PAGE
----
The next day I drove across the UP, to my home in Minnesota, with my first bird dog. Dan and Fred stayed on a few days to help Phil close the cabin, and no doubt, had a thoughtful trip home as well. Nearly a year passed, and I was at work thinking about seeing Phil and the guys in just a few days, when I got the call from Dan. "Phil died this morning," he whispered. “The sheriff stopped by to check in with him, and found him sitting on the front porch. The bird feeders had just been filled and the ice in his whisky hadn’t yet melted... he thought that Phil was napping. We’ll bury him in Jackson in a few days. I know he'd want you there. We'll all be going to the cabin afterwards. He'd want it that way.

I got to Jackson an hour after the funeral. Had I forgotten about the time change? Or, was it just too painful? I don't remember. I don't recall much about the following week either, except that no one said much, and that Dan made breakfasts, and Fred, the lunches.

Later that fall, Pat was poisoned, and I lost him too. I was weeping when I called my friend Jay. “I’ll be at your house in half an hour.” He said. "The woodcock are in, and you need to get out."

We spent that day chasing woodcock, and tumbling the occasional grouse behind Jay's setter. It was hard for me not to think of Pat and Phil while in the woods, but I'm sure that this was the very reason that Jay had taken me to his best cover. I realize, now, that he meant for me to remember them, and remember them well. That night as we drove home, I watched woodcock flight against the dusking sky, and knew that everything was as it should be. For, while Phil had given Pat to me for keeps, Pat must have always thought of it as just a short-term loan.

Thanks for visiting,

Bob White

Share this post


Link to post
Share on other sites
On 10/9/2008 at 11:41 AM, Bobwhite said:

Good morning folks,

 

The leaves are turning, here in the north country, and it reminds me of one of my favorite autumn reads. I hope that you'll enjoy it.

 

THE THURSDAY MORNING ART REVIEW

 

The Way Its Remembered

 

Memory is a man's real possession...In nothing else is he rich, in nothing else is he poor.

Alexander Smith (1830 - 1867)

 

Every day in October started the same; Phil shuffled quietly past the couch where I slept to start the first pot of coffee, and I'd pull the sleeping bag up around my shoulders and turn toward the old stone fireplace. The fireplace was the best weather gauge we had, and I was anxious to see what the day might bring. If the dawn was windy, the embers of the last night’s fire would pulse with the gusts, glowing and fading like it was the cabin's ancient and beating heart. The flue was ill designed, and if a storm was on the horizon, the slightest bit of low pressure would send smoke back down the chimney. Phil claimed that he could predict the weather by how smoky the cabin was in the morning.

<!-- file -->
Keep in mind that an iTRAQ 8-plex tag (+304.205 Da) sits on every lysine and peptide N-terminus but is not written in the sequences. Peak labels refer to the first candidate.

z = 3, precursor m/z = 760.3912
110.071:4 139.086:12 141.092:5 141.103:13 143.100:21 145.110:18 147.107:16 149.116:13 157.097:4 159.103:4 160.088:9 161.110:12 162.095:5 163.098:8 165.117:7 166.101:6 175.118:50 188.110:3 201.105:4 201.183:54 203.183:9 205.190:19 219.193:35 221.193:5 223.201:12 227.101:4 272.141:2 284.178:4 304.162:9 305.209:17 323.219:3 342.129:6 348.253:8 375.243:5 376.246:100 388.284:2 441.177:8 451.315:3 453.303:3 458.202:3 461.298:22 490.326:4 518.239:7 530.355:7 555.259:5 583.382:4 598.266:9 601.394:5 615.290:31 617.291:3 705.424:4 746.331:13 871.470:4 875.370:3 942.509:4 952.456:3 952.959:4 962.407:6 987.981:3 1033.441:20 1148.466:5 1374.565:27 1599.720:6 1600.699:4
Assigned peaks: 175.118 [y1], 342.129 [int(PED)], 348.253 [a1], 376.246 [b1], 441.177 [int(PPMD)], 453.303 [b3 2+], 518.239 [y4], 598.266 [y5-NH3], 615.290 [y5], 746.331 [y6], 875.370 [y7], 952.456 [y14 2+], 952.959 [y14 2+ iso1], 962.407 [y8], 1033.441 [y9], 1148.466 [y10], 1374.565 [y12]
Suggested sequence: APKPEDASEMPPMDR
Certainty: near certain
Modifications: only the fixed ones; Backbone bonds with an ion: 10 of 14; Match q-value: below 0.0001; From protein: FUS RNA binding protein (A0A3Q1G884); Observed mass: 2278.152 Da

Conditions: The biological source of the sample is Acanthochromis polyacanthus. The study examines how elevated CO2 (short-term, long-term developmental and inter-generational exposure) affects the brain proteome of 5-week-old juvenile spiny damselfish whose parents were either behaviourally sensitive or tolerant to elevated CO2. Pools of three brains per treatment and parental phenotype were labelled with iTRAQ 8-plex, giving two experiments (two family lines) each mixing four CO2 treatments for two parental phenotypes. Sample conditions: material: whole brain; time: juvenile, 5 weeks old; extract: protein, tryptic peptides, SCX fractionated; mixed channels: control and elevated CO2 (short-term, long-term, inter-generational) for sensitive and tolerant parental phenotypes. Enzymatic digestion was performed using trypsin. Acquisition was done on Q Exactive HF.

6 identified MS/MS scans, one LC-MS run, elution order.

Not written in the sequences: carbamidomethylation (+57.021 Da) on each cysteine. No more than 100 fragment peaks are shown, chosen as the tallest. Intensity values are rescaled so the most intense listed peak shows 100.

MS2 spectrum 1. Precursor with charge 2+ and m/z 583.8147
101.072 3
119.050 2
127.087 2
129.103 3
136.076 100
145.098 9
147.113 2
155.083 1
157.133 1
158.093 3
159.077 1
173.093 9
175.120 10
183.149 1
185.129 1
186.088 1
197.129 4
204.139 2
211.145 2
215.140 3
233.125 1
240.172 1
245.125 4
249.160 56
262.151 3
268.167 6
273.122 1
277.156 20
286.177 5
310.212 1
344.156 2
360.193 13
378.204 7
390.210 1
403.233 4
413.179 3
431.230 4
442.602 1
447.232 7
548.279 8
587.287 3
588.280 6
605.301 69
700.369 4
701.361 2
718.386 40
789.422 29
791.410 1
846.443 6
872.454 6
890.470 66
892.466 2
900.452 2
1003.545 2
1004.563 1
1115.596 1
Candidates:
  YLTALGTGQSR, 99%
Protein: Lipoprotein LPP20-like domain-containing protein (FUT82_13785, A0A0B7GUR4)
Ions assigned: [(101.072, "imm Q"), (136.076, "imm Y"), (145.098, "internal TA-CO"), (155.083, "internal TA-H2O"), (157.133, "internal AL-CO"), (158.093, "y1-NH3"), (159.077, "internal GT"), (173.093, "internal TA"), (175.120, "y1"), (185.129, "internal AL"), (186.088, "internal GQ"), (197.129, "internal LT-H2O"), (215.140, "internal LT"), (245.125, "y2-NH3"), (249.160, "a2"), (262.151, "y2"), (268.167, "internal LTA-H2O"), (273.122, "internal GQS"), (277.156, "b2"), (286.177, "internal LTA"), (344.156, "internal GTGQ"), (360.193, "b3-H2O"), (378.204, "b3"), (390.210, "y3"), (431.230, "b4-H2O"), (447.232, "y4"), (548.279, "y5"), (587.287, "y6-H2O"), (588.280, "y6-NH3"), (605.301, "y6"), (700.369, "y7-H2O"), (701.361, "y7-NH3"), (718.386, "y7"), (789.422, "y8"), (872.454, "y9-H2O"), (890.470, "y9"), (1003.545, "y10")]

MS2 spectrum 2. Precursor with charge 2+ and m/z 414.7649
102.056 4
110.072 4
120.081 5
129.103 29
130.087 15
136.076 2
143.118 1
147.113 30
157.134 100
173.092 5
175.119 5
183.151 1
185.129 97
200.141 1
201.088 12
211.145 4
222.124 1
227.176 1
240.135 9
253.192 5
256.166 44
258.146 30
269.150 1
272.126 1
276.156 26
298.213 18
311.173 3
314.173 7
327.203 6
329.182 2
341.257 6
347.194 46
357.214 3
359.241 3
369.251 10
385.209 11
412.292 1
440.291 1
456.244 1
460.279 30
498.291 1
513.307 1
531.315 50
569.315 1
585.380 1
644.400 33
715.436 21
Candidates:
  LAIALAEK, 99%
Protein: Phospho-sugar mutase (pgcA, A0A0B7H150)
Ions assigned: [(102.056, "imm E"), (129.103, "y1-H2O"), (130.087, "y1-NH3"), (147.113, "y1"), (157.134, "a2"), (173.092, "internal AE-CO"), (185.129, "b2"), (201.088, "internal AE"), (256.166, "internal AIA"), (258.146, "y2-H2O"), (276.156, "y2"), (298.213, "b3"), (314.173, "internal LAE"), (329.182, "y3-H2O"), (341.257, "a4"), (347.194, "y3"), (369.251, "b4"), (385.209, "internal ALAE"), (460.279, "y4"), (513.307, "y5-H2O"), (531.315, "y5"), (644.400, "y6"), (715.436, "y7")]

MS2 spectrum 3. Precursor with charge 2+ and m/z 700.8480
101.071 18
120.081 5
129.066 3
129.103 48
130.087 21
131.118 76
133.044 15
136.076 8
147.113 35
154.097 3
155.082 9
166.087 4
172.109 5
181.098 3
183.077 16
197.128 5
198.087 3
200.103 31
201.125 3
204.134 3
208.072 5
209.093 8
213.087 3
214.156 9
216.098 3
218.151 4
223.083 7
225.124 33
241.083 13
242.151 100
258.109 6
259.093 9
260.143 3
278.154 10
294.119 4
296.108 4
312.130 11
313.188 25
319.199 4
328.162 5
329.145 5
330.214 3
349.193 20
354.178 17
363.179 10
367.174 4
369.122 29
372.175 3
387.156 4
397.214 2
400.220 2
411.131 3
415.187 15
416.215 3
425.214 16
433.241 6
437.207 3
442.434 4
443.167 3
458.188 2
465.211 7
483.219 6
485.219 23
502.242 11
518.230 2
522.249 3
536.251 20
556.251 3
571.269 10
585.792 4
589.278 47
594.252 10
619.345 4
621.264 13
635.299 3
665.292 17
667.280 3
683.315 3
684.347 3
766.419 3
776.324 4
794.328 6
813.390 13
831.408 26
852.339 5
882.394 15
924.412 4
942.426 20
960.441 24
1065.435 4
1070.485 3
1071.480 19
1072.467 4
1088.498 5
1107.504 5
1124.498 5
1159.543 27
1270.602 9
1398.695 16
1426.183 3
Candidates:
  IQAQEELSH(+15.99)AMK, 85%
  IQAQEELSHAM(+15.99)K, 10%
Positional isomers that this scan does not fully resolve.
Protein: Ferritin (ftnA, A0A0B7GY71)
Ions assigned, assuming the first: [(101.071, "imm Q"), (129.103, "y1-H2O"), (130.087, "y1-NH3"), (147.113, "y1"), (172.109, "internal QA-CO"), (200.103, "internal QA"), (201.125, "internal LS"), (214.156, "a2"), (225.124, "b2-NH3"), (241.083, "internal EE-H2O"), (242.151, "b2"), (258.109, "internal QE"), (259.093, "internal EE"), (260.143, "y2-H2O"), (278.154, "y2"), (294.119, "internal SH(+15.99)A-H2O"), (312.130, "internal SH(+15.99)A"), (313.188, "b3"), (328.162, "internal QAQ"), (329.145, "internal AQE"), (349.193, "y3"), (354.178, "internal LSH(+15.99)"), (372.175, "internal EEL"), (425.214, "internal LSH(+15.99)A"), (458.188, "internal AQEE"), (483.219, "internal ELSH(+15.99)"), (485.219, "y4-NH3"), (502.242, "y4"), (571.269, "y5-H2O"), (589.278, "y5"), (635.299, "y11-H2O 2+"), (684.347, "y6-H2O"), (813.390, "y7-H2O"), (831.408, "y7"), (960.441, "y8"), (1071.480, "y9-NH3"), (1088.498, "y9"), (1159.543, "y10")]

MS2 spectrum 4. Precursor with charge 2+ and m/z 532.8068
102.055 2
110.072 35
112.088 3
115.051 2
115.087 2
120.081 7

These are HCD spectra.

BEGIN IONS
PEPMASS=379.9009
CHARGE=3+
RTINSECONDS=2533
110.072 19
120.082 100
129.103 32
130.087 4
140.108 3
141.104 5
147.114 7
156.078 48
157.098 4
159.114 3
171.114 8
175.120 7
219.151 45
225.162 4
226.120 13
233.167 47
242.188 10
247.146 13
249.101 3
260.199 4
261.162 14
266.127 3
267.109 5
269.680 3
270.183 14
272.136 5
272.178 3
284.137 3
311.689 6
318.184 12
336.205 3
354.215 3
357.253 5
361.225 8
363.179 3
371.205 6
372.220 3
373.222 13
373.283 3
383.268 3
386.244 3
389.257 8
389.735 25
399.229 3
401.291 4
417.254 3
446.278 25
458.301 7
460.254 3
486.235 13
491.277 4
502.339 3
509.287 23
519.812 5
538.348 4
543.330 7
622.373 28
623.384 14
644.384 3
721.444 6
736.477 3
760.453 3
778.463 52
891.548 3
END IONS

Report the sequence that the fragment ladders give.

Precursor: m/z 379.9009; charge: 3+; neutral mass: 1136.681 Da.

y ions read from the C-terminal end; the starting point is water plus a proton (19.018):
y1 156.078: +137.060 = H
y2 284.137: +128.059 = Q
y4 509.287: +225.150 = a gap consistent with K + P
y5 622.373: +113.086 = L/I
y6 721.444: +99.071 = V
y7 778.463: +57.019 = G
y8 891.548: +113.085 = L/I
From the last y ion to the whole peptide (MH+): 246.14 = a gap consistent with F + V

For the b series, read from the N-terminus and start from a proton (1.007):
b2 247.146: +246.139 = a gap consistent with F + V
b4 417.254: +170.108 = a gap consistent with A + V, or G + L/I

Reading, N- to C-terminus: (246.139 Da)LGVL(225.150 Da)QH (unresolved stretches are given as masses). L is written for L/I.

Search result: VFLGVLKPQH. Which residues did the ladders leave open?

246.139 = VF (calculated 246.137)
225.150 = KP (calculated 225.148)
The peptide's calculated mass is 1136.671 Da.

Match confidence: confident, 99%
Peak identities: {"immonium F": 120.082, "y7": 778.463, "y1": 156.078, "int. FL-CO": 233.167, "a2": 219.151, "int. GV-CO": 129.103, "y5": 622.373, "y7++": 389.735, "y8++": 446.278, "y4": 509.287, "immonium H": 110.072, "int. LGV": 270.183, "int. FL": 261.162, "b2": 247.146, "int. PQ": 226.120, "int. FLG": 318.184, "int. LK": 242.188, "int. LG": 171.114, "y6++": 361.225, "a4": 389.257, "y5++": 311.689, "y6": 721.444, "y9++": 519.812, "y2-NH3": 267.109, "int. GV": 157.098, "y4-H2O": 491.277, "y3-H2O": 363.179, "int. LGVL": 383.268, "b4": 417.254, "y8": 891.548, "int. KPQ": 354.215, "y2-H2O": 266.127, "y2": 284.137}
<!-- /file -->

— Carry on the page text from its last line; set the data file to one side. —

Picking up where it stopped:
Set the coffee to boil, wipe the windowpane on the kitchen door to look at the thermometer, pull on a wool shirt, and fill the bird feeders. Phil was a man of habit, and I knew that next, he'd be headed across the yard for a couple of pieces of split oak or swamp ash. As quickly as I could, I'd throw a few pine knots on the dying coals, pull on my hunting pants and meet him at the wood shed. He'd never let me take his load. "I've got these," he'd say. "You grab a couple ‘a more."

 

By the time I’d filled the wood box on the porch, the frost had melted on my bare feet and they’d be coated with the fine Michigan sand. Standing in the yard and looking out over the South Branch, I'd listen to the river, smell the fire catch, the coffee boiling, and watch Phil on his way to the kennel for his setter, Pat. I remember calling him, Patrick just once. "It's Pat," Phil had told be on that occasion. "Pat, for Pat'ridge."

 

All the other dogs in camp stayed in the cabin, but Pat was happiest in his kennel. Perhaps he felt that he'd miss something important if he was inside, or maybe he just liked to sleep under the stars. Whatever the reason, it didn’t have anything to do with the lack of a bond between them. Pat was a one-man dog, and Phil was his man. Most likely, they were both just creatures of habit.